Legal systems often impose procedural requirements on self-dealing transactions to determine their structure and to encourage companies to follow a given procedure thereby making it harder for shareholder plaintiff’s to challenge procedurally fair transactions (Conac et al., 2007). Djankov et al. (2008) give examples of how the law can regulate a transaction involving self-dealing so that it replicates the terms and conditions that would exist in an arm’s-length transaction. They propose a series of regulations by which the law can regulate the approval process, including approval of any possible self-dealing transactions by disinterested shareholders, and ex ante disclosure by different parties.
|Approval of the transaction by disinterested shareholders|
|Disclosure of the transaction before it can be approved|
|Independent review (e.g., by a financial expert or independent auditor) before the transaction can be approved|
Adopted from Djankov et al. (2008)
A manager who wishes to transact with the firm must generally receive approval from their board of directors’, or the supervisory board, for the process of entering into a self-dealing transaction.
In France, for example, all transactions concerning public companies in which a director or a shareholder with more than 10 percent of the voting rights, has a direct or indirect interest must be authorised ex-ante by the board of directors and the transaction should also be ratified by the annual shareholder meeting, following a special report by the statutory auditors. The interested party must inform the board of directors about the considered transaction and abstain from voting both within the board and at the shareholders meeting (Conac et al., 2007, pp. 10-11; French Commercial Code, Articles L. 225, pp. 38-39).
The degree of reliance of a country’s legal system on the approval of the directors of companies should be a function of the degree of independence of the outside directors sitting in the board of that country’s corporations (Lin, 1996). However, the purest case of arm’s-length endorsement of the transaction is to ask the approval by disinterested shareholders (Kraakman, 2004, p. 105). Asking approval from related parties (i.e., the controlling shareholder, CEO, and interested directors) would be non-guarantor for fair transactions practice as they may vote in favour of the transaction whenever legally possible (Djankov et al., 2008).
However, it should be noted that there are at least three factors that make asking for approval or ratification of transactions by disinterested shareholders a troublesome regulatory solution: first, the transaction costs it entails are high (Davis, 1995); second, it is difficult to find an effective way to differentiate between interested and non-interested parties (Eisenberg, 1988); third, although in theory shareholders in general are the group that is most interested in the fairness of the transaction, due to the difficulties facing collective action it is improbable that they will acquire enough information to make an informed decision (Enriques, 2000).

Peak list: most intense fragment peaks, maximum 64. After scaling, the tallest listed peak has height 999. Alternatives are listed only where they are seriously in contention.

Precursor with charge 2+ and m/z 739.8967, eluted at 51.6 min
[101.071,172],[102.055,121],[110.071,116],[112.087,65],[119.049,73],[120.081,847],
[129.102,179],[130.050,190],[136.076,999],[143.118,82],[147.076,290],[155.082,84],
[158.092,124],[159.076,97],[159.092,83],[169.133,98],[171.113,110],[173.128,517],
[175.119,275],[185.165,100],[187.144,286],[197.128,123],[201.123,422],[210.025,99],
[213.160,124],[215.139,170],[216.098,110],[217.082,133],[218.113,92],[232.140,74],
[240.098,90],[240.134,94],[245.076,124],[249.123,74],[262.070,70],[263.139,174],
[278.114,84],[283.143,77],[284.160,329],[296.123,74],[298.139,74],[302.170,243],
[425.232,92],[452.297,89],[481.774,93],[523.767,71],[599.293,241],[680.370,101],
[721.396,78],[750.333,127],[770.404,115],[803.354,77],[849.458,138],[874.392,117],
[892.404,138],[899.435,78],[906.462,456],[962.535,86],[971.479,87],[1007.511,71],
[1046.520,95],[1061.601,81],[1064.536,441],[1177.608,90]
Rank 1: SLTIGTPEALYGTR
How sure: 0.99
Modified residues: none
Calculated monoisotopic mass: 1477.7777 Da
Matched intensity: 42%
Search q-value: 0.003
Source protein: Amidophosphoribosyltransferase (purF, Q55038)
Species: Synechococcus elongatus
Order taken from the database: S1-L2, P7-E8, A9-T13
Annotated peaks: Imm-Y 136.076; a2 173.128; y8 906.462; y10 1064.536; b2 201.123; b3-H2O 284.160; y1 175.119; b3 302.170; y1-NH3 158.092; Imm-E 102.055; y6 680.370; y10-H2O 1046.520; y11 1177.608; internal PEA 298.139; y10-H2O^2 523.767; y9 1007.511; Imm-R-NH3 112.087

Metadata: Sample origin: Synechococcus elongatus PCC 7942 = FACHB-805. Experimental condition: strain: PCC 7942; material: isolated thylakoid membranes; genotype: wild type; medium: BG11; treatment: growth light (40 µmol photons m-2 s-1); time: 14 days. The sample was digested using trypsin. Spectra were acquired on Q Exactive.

The second means by which the law can seek to regulate a transaction involving conflicts of interest is by mandating extensive disclosure by the company and the related party before the transaction goes through. Disclosure is widely assumed to play an important role in corporate governance (Hermalin and Weisbach, 2011), and mandatory disclosure, that alerts shareholders to related party transactions, is “among the most significant means of control in the context of public corporations” (Kraakman, 2004, p 103).
Accurate, timely, and publicly available disclosure of such transactions is essential, as it helps minority shareholders to identify potential insider abuse and take action, otherwise this minority is left in the dark. To enhance the disclosure process the law can require a review by independent third parties (e.g., independent auditor or financial experts) who make available a report on the transaction that may act as a check on the opportunism of the insiders before the transaction is approved.
Disclosure to the board is limited in its role and scope in both France and Italy, in contrast to the U.S., U.K. and Germany, where it is required from the director to disclose the nature and degree of their interest. For France and Italy, the requirement goes as far as informing the board of the existence of a suggested transaction in which they have an interest to partake (Enriques, 1998, p. 32).